I began to suspect something was up in the middle of the night as I began to make my way back home. As I walked through the streets I saw people looking out their windows and whispering: “We have him! At long last Samson is ours!” As I turned the corner and saw those massive gates shut and locked, the plan of the city fathers became obvious. They had me trapped like a lion in the cage (or to they thought). I don’t know what you might have done in that situation. Try to hide, maybe? Try to pick the lock? Scale the wall? That wasn’t my style. That’s not Samson. I didn’t quiver in fear. I walked straight and boldly right through town until I came to the main gate. I stood in the courtyard for a moment and then turned around to make sure everyone knew who I was. Then I walked up to those gates. I spat on my hands, bent down, and grabbed hold of the reinforcing bar. Boy, I was glad they put it there! It made a great handle. Then I began to pull…harder and harder. As I pulled, I began to feel the inner warmth of God’s Spirit as He began to course through my body. As I pulled harder and harder the supernatural heat spiked with intensity. I began to hear creeks, and then groaning, and finally the snapping of timbers as the gate came wrenching right out of the ground. A lesser man might have just dropped it on the ground and walked away. But I decided that would not be humiliating enough. So I lifted the gate up on my shoulder and carried it to the top of that hill twenty–eight miles away and dropped it there. They could go get a team of forces and pull it back if they wanted to, but it wasn't good enough for me just to escape from that town. I wanted to embarrass them. That was the strength of their city and I stole it. I am the strongest man that ever lived. No question. No argument.
What bothers me, however, is that when people like you remember me, they think of me only as a strong man not a great man. And I could have been great. I should have been great. Even my birth was special. It was announced by the angel of the Lord. By God Himself! I was His gift to a barren couple and to a nation in distress. The angel told my parents: “You are going to have a son—a son with a mission in life. The purpose of his life is to set Israel free from the Philistines.” My mission was clear; my path of life had been laid out in front of me. Then the angel of the Lord went on: “The only thing you need to know, the only thing that he must remember, is that he must be raised as and live like a Nazirite.” What makes a Nazirite so special? Three simple rules.10 My mom told them to me over and over again when I was growing up. Parents are like that sometimes.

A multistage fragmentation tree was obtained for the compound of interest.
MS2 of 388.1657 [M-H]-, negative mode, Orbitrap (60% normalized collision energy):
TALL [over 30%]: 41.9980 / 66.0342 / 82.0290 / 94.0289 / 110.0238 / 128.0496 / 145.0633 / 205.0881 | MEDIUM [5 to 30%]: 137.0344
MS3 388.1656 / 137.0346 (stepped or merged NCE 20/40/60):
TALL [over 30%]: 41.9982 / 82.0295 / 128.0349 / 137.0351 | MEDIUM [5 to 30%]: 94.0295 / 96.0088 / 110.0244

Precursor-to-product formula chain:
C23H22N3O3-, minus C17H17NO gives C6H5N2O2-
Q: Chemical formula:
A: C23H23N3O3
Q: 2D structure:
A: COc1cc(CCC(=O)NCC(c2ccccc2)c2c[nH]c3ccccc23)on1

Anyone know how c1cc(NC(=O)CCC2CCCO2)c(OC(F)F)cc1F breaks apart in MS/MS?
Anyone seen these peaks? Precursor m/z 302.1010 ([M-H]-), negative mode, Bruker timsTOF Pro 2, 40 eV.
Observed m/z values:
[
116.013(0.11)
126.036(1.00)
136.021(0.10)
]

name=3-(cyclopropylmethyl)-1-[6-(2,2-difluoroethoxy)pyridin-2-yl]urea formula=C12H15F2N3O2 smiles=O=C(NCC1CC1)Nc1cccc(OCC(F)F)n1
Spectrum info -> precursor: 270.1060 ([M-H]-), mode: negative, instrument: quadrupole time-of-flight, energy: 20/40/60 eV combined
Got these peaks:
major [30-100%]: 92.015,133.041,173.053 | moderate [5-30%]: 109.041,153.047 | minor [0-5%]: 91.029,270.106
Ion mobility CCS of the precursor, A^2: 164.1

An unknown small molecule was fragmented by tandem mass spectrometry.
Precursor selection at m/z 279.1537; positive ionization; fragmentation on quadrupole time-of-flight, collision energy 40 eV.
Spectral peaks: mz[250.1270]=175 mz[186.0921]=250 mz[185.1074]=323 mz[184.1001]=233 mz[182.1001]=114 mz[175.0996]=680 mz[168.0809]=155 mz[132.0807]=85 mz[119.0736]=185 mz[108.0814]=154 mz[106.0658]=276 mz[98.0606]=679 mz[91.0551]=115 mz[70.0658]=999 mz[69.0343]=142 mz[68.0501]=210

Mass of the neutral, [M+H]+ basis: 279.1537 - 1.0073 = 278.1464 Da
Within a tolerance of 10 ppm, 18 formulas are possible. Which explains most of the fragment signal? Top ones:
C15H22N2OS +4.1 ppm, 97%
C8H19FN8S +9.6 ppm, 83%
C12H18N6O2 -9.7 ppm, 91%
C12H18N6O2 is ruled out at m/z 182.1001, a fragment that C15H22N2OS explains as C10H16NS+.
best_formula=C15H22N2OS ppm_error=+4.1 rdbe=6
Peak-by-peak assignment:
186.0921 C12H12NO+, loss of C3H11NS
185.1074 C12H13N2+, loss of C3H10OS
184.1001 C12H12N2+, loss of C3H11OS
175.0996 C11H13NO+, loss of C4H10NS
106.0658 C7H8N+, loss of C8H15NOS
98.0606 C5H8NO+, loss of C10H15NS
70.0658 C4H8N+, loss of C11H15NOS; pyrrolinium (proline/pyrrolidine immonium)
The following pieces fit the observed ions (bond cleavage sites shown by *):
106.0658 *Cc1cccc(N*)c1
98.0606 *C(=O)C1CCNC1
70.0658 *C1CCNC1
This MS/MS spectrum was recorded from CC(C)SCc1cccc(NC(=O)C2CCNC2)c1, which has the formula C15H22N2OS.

My problem was not a lack of knowledge. It was a lack of obedience. Remember how I told you about my visit to Timnah for my upcoming wedding? Well, I had to make another trip back to set things in order. But this was no easy task. Timnah was quite a distance and the terrain was difficult. As I made the trip, I felt like my stomach was eating away at itself. I may be the world’s strongest man, but I am still a man, and I have a ravenous appetite. Finally, I came to the spot in the road where I ripped the lion and a half. I decided to take a look at the damage I did. Bees had made hives right there in the carcass. There was honey! All I could see was food! I didn’t even think, I just plunged my hand into the heart of the hive and pulled out some honeycomb. I can tell you that nothing had ever tasted sweeter!
There I was eating at home with honey dripping down my arms and all over my beard into my mouth and I felt good. You know how when you finally get food, how wonderful that sugar rushes? You can feel the strength just coursing through your body again! Now I knew that I could make the rest of my journey. And then I remembered… I remembered what my mother had said and what the angel of the Lord had said…that I wasn’t to touch any unclean thing. And I realize that by doing this I had touched a carcass and broken my vow. I waited and looked at the sky for lightning to come or God to swallow me with an earthquake or…but nothing happened. Hmmm…maybe my parents were wrong. Nothing happened. Maybe sin isn’t that serious.